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Description: Nurse overtime has been used to handle normal variations in patient census and to control chronic understaffing. By 2010, 16 states had regulations to limit nurse overtime. We examined mandatory overtime regulations and their association with mandatory and voluntary overtime and total hours worked by newly licensed registered nurses (NLRNs). For this secondary data analysis, we used a panel survey of NLRNs; the final dataset consisted of 1,706 NLRNs. Nurses working in states that instituted overtime regulations after 2003 or in states that restricted any type of mandatory overtime had a lower probability of experiencing mandatory overtime than those nurses working in states without regulations. Nurses who worked in states with mandatory overtime regulations reported fewer total hours worked per week. The findings of this study provided insight into how mandatory overtime regulations were related to nurse mandatory and voluntary overtime and the total number of hours worked. Future research should investigate institutions’ compliance with regulations and the impact of regulations on nurse and patient outcomes.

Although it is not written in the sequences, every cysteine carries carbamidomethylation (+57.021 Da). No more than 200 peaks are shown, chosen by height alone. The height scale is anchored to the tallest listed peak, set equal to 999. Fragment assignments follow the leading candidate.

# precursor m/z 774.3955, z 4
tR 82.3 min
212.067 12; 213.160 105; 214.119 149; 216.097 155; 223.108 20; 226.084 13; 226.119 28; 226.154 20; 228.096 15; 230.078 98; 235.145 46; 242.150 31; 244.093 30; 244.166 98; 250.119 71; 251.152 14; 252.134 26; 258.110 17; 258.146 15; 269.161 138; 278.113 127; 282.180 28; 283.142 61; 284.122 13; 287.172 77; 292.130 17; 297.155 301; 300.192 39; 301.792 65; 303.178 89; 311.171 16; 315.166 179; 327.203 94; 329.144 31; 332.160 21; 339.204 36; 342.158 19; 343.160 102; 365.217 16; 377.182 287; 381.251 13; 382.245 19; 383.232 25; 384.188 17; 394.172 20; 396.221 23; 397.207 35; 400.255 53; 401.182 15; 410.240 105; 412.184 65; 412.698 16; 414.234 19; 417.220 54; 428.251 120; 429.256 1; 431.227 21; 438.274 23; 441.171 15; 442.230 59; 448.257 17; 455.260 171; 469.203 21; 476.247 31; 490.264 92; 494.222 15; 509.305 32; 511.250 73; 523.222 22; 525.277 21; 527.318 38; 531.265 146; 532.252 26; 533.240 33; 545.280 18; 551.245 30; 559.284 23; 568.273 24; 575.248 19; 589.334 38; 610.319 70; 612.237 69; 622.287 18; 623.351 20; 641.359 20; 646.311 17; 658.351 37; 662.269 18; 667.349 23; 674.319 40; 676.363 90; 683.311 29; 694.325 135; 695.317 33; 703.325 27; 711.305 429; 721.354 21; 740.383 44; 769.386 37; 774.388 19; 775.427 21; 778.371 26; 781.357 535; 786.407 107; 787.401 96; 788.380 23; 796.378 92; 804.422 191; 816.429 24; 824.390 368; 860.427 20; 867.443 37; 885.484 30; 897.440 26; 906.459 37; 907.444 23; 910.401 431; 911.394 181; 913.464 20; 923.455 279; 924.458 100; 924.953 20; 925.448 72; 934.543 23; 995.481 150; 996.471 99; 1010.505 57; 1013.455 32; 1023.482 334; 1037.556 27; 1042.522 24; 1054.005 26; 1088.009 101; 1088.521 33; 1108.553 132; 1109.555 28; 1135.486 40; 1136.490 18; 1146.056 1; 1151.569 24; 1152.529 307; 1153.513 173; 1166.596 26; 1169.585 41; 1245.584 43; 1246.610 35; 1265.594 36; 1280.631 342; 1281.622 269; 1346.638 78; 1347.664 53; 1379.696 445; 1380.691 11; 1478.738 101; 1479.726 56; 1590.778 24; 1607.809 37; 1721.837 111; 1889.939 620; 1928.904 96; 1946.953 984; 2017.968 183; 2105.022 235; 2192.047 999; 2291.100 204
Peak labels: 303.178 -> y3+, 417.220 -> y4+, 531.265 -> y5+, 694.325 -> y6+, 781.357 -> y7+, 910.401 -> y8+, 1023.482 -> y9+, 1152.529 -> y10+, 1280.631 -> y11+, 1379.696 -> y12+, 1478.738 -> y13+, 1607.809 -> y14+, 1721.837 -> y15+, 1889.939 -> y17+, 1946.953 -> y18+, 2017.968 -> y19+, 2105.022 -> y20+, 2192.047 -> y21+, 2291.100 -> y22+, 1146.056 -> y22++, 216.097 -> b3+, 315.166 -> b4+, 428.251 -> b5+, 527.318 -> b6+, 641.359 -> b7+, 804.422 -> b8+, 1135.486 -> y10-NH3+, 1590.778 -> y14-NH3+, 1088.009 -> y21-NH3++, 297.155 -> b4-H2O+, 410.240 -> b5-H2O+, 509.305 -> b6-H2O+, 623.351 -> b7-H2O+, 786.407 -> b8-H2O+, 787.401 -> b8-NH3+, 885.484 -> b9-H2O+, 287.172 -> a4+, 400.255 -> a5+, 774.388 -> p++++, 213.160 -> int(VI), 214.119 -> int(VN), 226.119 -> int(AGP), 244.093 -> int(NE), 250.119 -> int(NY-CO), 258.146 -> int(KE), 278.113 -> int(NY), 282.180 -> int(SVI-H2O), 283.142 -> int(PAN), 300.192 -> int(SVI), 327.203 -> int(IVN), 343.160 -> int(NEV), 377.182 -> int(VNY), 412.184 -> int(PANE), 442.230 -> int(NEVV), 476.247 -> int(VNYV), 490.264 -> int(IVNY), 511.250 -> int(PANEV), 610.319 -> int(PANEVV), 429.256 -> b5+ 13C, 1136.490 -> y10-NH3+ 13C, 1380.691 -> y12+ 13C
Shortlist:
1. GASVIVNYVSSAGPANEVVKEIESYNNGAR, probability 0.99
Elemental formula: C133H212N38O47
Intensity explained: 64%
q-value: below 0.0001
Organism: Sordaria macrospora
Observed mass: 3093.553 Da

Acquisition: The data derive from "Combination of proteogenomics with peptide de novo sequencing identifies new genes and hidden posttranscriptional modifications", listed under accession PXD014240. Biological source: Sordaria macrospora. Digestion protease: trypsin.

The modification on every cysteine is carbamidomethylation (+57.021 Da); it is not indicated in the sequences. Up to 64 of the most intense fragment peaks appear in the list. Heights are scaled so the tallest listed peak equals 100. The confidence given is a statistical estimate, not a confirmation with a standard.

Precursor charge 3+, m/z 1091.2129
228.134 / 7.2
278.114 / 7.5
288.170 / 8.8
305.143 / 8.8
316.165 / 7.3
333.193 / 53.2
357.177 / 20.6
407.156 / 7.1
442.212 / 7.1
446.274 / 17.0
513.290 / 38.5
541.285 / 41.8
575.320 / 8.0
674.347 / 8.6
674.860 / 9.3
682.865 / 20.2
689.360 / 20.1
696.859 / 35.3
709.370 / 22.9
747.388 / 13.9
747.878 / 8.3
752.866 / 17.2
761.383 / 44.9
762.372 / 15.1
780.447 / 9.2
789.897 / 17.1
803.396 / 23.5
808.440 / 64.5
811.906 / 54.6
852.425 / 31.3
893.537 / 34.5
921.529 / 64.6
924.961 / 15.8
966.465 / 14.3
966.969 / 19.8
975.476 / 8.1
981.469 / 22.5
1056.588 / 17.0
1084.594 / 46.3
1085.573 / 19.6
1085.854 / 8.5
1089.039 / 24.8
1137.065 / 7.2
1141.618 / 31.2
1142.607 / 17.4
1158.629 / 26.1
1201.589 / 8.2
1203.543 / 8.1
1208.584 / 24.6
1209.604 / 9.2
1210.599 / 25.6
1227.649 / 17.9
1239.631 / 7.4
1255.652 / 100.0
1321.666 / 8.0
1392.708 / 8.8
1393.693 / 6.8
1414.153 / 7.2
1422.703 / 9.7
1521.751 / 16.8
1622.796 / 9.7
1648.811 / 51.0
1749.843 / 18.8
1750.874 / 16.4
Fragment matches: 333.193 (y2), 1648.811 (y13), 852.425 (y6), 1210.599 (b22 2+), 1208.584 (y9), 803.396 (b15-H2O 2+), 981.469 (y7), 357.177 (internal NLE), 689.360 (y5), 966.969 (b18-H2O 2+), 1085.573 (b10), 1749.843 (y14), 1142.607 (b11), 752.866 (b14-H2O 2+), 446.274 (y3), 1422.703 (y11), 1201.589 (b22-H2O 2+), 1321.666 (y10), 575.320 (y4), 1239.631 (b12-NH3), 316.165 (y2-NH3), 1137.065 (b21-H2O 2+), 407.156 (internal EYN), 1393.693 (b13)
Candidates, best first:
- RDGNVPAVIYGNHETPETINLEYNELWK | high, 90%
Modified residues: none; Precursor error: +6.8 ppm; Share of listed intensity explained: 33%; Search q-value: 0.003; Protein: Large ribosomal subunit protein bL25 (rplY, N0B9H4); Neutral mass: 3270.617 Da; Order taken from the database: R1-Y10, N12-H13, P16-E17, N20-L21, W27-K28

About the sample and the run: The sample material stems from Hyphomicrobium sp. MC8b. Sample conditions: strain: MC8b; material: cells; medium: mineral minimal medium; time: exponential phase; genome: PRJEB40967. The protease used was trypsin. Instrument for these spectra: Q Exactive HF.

Author1: Sung-Heui Bae, University of Buffalo School of Nursing
Author2: Carol S. Brewer, University of Buffalo School of Nursing
Author3: Christine T. Kovner, New York University College of Nursing

Primary Contact Person:
Name: Sung-Heui Bae
Email: [email protected]

Complete Citation, if published:
Bae, S.H., Brewer, C.S., & Kovner, C.T. (2012). State mandatory overtime regulations and newly licensed nurses’ mandatory and voluntary overtime and total work hours. Nursing Outlook, 60(2), 60-71. doi: 10.1016/j.outlook.2011.06.006